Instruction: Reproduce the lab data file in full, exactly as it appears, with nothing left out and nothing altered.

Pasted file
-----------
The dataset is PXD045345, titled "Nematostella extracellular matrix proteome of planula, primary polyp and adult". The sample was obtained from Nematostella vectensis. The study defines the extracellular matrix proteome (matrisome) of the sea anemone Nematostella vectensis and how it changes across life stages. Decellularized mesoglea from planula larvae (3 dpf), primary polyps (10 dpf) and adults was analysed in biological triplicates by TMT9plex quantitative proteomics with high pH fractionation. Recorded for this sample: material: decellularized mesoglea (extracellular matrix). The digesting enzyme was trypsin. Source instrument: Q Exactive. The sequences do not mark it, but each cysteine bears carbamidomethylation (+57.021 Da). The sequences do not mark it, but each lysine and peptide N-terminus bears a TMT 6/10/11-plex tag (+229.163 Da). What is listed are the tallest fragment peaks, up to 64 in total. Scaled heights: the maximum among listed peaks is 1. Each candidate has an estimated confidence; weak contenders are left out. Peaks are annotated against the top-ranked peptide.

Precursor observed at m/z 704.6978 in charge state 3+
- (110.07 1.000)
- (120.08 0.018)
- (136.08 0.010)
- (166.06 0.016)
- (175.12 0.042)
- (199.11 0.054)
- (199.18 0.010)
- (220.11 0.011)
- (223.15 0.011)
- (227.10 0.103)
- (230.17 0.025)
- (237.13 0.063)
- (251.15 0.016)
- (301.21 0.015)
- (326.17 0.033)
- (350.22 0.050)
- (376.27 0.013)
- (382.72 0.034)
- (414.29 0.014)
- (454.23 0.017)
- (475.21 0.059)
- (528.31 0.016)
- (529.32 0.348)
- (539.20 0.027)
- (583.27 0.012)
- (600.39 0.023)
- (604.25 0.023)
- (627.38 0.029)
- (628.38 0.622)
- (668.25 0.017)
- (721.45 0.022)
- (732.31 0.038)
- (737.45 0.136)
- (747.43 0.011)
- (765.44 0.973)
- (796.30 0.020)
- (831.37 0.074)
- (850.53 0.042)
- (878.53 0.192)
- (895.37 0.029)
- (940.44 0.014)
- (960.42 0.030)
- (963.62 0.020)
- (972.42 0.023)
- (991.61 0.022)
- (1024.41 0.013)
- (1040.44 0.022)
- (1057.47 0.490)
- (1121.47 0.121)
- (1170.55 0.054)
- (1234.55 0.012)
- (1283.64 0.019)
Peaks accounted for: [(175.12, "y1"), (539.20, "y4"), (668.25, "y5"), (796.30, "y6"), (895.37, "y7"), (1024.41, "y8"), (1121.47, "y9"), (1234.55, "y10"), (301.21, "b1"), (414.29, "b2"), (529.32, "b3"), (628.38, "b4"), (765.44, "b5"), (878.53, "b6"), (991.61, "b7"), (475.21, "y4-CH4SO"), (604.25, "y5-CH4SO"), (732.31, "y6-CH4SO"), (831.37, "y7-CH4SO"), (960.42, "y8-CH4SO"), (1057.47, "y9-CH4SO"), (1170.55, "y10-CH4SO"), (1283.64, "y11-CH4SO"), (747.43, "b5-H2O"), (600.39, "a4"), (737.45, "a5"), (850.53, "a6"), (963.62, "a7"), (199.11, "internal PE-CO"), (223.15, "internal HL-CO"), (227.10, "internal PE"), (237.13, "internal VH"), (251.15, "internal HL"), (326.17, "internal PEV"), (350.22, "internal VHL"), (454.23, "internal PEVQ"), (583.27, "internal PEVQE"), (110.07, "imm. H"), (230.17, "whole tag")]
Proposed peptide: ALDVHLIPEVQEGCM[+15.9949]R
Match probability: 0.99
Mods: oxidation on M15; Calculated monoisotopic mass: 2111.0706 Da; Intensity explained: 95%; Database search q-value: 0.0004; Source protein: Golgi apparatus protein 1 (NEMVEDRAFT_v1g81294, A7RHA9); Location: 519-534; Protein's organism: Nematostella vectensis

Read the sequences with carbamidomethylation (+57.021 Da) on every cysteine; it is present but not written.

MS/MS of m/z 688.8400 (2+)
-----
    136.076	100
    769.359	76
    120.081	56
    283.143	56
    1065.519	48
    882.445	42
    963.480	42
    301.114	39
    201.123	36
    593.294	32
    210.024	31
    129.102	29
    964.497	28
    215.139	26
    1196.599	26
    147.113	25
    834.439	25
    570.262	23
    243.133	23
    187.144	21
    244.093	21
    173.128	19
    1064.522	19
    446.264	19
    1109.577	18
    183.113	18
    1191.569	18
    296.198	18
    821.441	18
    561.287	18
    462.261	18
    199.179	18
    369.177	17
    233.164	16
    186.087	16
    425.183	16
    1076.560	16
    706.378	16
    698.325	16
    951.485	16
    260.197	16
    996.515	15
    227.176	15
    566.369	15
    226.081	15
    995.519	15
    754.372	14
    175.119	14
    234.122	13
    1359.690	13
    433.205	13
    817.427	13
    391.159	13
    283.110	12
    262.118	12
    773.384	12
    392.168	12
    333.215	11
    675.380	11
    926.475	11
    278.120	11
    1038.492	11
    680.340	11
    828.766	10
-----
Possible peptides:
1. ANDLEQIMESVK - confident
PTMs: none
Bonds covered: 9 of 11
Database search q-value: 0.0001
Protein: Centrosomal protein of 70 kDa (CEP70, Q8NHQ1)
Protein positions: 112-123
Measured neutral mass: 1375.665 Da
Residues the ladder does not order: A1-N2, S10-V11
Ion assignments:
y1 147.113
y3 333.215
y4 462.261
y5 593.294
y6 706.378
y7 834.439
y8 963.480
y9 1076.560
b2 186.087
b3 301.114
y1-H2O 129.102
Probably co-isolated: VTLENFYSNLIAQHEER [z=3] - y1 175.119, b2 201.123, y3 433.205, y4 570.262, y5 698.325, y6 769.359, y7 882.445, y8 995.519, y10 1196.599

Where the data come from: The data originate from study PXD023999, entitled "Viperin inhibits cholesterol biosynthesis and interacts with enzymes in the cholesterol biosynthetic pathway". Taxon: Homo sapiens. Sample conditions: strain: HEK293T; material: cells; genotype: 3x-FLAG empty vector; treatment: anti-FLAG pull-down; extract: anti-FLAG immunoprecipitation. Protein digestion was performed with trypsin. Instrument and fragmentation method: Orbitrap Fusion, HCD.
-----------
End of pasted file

The dataset is PXD045345, titled "Nematostella extracellular matrix proteome of planula, primary polyp and adult". The sample was obtained from Nematostella vectensis. The study defines the extracellular matrix proteome (matrisome) of the sea anemone Nematostella vectensis and how it changes across life stages. Decellularized mesoglea from planula larvae (3 dpf), primary polyps (10 dpf) and adults was analysed in biological triplicates by TMT9plex quantitative proteomics with high pH fractionation. Recorded for this sample: material: decellularized mesoglea (extracellular matrix). The digesting enzyme was trypsin. Source instrument: Q Exactive. The sequences do not mark it, but each cysteine bears carbamidomethylation (+57.021 Da). The sequences do not mark it, but each lysine and peptide N-terminus bears a TMT 6/10/11-plex tag (+229.163 Da). What is listed are the tallest fragment peaks, up to 64 in total. Scaled heights: the maximum among listed peaks is 1. Each candidate has an estimated confidence; weak contenders are left out. Peaks are annotated against the top-ranked peptide.

Precursor observed at m/z 704.6978 in charge state 3+
- (110.07 1.000)
- (120.08 0.018)
- (136.08 0.010)
- (166.06 0.016)
- (175.12 0.042)
- (199.11 0.054)
- (199.18 0.010)
- (220.11 0.011)
- (223.15 0.011)
- (227.10 0.103)
- (230.17 0.025)
- (237.13 0.063)
- (251.15 0.016)
- (301.21 0.015)
- (326.17 0.033)
- (350.22 0.050)
- (376.27 0.013)
- (382.72 0.034)
- (414.29 0.014)
- (454.23 0.017)
- (475.21 0.059)
- (528.31 0.016)
- (529.32 0.348)
- (539.20 0.027)
- (583.27 0.012)
- (600.39 0.023)
- (604.25 0.023)
- (627.38 0.029)
- (628.38 0.622)
- (668.25 0.017)
- (721.45 0.022)
- (732.31 0.038)
- (737.45 0.136)
- (747.43 0.011)
- (765.44 0.973)
- (796.30 0.020)
- (831.37 0.074)
- (850.53 0.042)
- (878.53 0.192)
- (895.37 0.029)
- (940.44 0.014)
- (960.42 0.030)
- (963.62 0.020)
- (972.42 0.023)
- (991.61 0.022)
- (1024.41 0.013)
- (1040.44 0.022)
- (1057.47 0.490)
- (1121.47 0.121)
- (1170.55 0.054)
- (1234.55 0.012)
- (1283.64 0.019)
Peaks accounted for: [(175.12, "y1"), (539.20, "y4"), (668.25, "y5"), (796.30, "y6"), (895.37, "y7"), (1024.41, "y8"), (1121.47, "y9"), (1234.55, "y10"), (301.21, "b1"), (414.29, "b2"), (529.32, "b3"), (628.38, "b4"), (765.44, "b5"), (878.53, "b6"), (991.61, "b7"), (475.21, "y4-CH4SO"), (604.25, "y5-CH4SO"), (732.31, "y6-CH4SO"), (831.37, "y7-CH4SO"), (960.42, "y8-CH4SO"), (1057.47, "y9-CH4SO"), (1170.55, "y10-CH4SO"), (1283.64, "y11-CH4SO"), (747.43, "b5-H2O"), (600.39, "a4"), (737.45, "a5"), (850.53, "a6"), (963.62, "a7"), (199.11, "internal PE-CO"), (223.15, "internal HL-CO"), (227.10, "internal PE"), (237.13, "internal VH"), (251.15, "internal HL"), (326.17, "internal PEV"), (350.22, "internal VHL"), (454.23, "internal PEVQ"), (583.27, "internal PEVQE"), (110.07, "imm. H"), (230.17, "whole tag")]
Proposed peptide: ALDVHLIPEVQEGCM[+15.9949]R
Match probability: 0.99
Mods: oxidation on M15; Calculated monoisotopic mass: 2111.0706 Da; Intensity explained: 95%; Database search q-value: 0.0004; Source protein: Golgi apparatus protein 1 (NEMVEDRAFT_v1g81294, A7RHA9); Location: 519-534; Protein's organism: Nematostella vectensis

Read the sequences with carbamidomethylation (+57.021 Da) on every cysteine; it is present but not written.

MS/MS of m/z 688.8400 (2+)
-----
    136.076	100
    769.359	76
    120.081	56
    283.143	56
    1065.519	48
    882.445	42
    963.480	42
    301.114	39
    201.123	36
    593.294	32
    210.024	31
    129.102	29
    964.497	28
    215.139	26
    1196.599	26
    147.113	25
    834.439	25
    570.262	23
    243.133	23
    187.144	21
    244.093	21
    173.128	19
    1064.522	19
    446.264	19
    1109.577	18
    183.113	18
    1191.569	18
    296.198	18
    821.441	18
    561.287	18
    462.261	18
    199.179	18
    369.177	17
    233.164	16
    186.087	16
    425.183	16
    1076.560	16
    706.378	16
    698.325	16
    951.485	16
    260.197	16
    996.515	15
    227.176	15
    566.369	15
    226.081	15
    995.519	15
    754.372	14
    175.119	14
    234.122	13
    1359.690	13
    433.205	13
    817.427	13
    391.159	13
    283.110	12
    262.118	12
    773.384	12
    392.168	12
    333.215	11
    675.380	11
    926.475	11
    278.120	11
    1038.492	11
    680.340	11
    828.766	10
-----
Possible peptides:
1. ANDLEQIMESVK - confident
PTMs: none
Bonds covered: 9 of 11
Database search q-value: 0.0001
Protein: Centrosomal protein of 70 kDa (CEP70, Q8NHQ1)
Protein positions: 112-123
Measured neutral mass: 1375.665 Da
Residues the ladder does not order: A1-N2, S10-V11
Ion assignments:
y1 147.113
y3 333.215
y4 462.261
y5 593.294
y6 706.378
y7 834.439
y8 963.480
y9 1076.560
b2 186.087
b3 301.114
y1-H2O 129.102
Probably co-isolated: VTLENFYSNLIAQHEER [z=3] - y1 175.119, b2 201.123, y3 433.205, y4 570.262, y5 698.325, y6 769.359, y7 882.445, y8 995.519, y10 1196.599

Where the data come from: The data originate from study PXD023999, entitled "Viperin inhibits cholesterol biosynthesis and interacts with enzymes in the cholesterol biosynthetic pathway". Taxon: Homo sapiens. Sample conditions: strain: HEK293T; material: cells; genotype: 3x-FLAG empty vector; treatment: anti-FLAG pull-down; extract: anti-FLAG immunoprecipitation. Protein digestion was performed with trypsin. Instrument and fragmentation method: Orbitrap Fusion, HCD.